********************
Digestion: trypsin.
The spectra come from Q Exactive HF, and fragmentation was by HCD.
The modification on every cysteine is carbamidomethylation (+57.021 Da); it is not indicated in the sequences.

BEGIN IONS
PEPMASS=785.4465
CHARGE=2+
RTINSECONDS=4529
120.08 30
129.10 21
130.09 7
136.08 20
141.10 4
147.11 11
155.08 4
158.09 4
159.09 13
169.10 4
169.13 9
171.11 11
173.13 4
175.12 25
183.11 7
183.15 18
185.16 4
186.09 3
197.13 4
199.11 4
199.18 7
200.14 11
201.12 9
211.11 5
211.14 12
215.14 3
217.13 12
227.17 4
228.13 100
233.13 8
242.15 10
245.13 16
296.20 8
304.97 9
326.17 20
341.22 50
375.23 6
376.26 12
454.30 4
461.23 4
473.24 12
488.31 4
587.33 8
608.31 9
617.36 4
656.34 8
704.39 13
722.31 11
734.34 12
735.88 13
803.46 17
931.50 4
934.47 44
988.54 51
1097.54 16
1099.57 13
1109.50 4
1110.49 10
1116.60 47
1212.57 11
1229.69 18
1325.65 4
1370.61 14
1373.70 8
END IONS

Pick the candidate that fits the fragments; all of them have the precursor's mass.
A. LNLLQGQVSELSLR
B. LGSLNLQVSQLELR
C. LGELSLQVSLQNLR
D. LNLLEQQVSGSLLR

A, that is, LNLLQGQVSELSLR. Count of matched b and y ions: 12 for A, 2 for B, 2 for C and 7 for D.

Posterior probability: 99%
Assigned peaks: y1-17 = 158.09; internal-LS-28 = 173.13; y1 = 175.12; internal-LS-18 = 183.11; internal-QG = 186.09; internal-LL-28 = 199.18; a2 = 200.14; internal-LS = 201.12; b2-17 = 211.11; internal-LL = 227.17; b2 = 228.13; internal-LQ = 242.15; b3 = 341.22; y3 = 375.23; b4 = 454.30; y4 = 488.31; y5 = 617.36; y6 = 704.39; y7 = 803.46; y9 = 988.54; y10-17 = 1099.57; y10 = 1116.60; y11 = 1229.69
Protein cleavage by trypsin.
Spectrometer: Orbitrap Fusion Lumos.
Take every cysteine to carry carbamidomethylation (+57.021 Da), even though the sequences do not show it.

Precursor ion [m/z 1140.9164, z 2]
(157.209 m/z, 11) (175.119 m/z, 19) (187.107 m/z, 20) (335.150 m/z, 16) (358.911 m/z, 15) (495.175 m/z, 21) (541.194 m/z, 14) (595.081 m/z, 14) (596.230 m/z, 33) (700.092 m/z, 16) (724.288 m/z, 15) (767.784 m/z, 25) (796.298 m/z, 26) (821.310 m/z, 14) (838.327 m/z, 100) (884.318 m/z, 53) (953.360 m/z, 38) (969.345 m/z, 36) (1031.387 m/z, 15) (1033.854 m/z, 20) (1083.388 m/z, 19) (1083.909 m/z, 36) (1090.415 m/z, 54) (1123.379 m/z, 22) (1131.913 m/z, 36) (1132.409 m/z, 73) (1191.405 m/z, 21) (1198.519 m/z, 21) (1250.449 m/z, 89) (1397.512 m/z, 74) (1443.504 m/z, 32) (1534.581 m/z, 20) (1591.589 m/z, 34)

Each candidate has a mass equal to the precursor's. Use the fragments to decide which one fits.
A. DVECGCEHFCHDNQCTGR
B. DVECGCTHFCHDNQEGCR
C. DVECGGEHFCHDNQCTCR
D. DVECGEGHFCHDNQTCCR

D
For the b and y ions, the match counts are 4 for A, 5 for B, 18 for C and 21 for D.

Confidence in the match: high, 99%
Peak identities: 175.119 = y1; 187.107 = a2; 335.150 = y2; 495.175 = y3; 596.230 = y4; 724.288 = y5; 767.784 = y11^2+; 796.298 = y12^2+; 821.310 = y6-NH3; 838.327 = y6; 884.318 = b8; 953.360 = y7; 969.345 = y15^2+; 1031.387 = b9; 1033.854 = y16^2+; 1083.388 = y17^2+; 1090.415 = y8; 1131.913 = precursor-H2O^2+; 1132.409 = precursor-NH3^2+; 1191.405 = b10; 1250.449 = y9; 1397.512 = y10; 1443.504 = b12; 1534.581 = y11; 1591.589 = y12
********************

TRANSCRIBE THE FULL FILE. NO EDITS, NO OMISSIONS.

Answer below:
Digestion: trypsin.
The spectra come from Q Exactive HF, and fragmentation was by HCD.
The modification on every cysteine is carbamidomethylation (+57.021 Da); it is not indicated in the sequences.

BEGIN IONS
PEPMASS=785.4465
CHARGE=2+
RTINSECONDS=4529
120.08 30
129.10 21
130.09 7
136.08 20
141.10 4
147.11 11
155.08 4
158.09 4
159.09 13
169.10 4
169.13 9
171.11 11
173.13 4
175.12 25
183.11 7
183.15 18
185.16 4
186.09 3
197.13 4
199.11 4
199.18 7
200.14 11
201.12 9
211.11 5
211.14 12
215.14 3
217.13 12
227.17 4
228.13 100
233.13 8
242.15 10
245.13 16
296.20 8
304.97 9
326.17 20
341.22 50
375.23 6
376.26 12
454.30 4
461.23 4
473.24 12
488.31 4
587.33 8
608.31 9
617.36 4
656.34 8
704.39 13
722.31 11
734.34 12
735.88 13
803.46 17
931.50 4
934.47 44
988.54 51
1097.54 16
1099.57 13
1109.50 4
1110.49 10
1116.60 47
1212.57 11
1229.69 18
1325.65 4
1370.61 14
1373.70 8
END IONS

Pick the candidate that fits the fragments; all of them have the precursor's mass.
A. LNLLQGQVSELSLR
B. LGSLNLQVSQLELR
C. LGELSLQVSLQNLR
D. LNLLEQQVSGSLLR

A, that is, LNLLQGQVSELSLR. Count of matched b and y ions: 12 for A, 2 for B, 2 for C and 7 for D.

Posterior probability: 99%
Assigned peaks: y1-17 = 158.09; internal-LS-28 = 173.13; y1 = 175.12; internal-LS-18 = 183.11; internal-QG = 186.09; internal-LL-28 = 199.18; a2 = 200.14; internal-LS = 201.12; b2-17 = 211.11; internal-LL = 227.17; b2 = 228.13; internal-LQ = 242.15; b3 = 341.22; y3 = 375.23; b4 = 454.30; y4 = 488.31; y5 = 617.36; y6 = 704.39; y7 = 803.46; y9 = 988.54; y10-17 = 1099.57; y10 = 1116.60; y11 = 1229.69
Protein cleavage by trypsin.
Spectrometer: Orbitrap Fusion Lumos.
Take every cysteine to carry carbamidomethylation (+57.021 Da), even though the sequences do not show it.

Precursor ion [m/z 1140.9164, z 2]
(157.209 m/z, 11) (175.119 m/z, 19) (187.107 m/z, 20) (335.150 m/z, 16) (358.911 m/z, 15) (495.175 m/z, 21) (541.194 m/z, 14) (595.081 m/z, 14) (596.230 m/z, 33) (700.092 m/z, 16) (724.288 m/z, 15) (767.784 m/z, 25) (796.298 m/z, 26) (821.310 m/z, 14) (838.327 m/z, 100) (884.318 m/z, 53) (953.360 m/z, 38) (969.345 m/z, 36) (1031.387 m/z, 15) (1033.854 m/z, 20) (1083.388 m/z, 19) (1083.909 m/z, 36) (1090.415 m/z, 54) (1123.379 m/z, 22) (1131.913 m/z, 36) (1132.409 m/z, 73) (1191.405 m/z, 21) (1198.519 m/z, 21) (1250.449 m/z, 89) (1397.512 m/z, 74) (1443.504 m/z, 32) (1534.581 m/z, 20) (1591.589 m/z, 34)

Each candidate has a mass equal to the precursor's. Use the fragments to decide which one fits.
A. DVECGCEHFCHDNQCTGR
B. DVECGCTHFCHDNQEGCR
C. DVECGGEHFCHDNQCTCR
D. DVECGEGHFCHDNQTCCR

D
For the b and y ions, the match counts are 4 for A, 5 for B, 18 for C and 21 for D.

Confidence in the match: high, 99%
Peak identities: 175.119 = y1; 187.107 = a2; 335.150 = y2; 495.175 = y3; 596.230 = y4; 724.288 = y5; 767.784 = y11^2+; 796.298 = y12^2+; 821.310 = y6-NH3; 838.327 = y6; 884.318 = b8; 953.360 = y7; 969.345 = y15^2+; 1031.387 = b9; 1033.854 = y16^2+; 1083.388 = y17^2+; 1090.415 = y8; 1131.913 = precursor-H2O^2+; 1132.409 = precursor-NH3^2+; 1191.405 = b10; 1250.449 = y9; 1397.512 = y10; 1443.504 = b12; 1534.581 = y11; 1591.589 = y12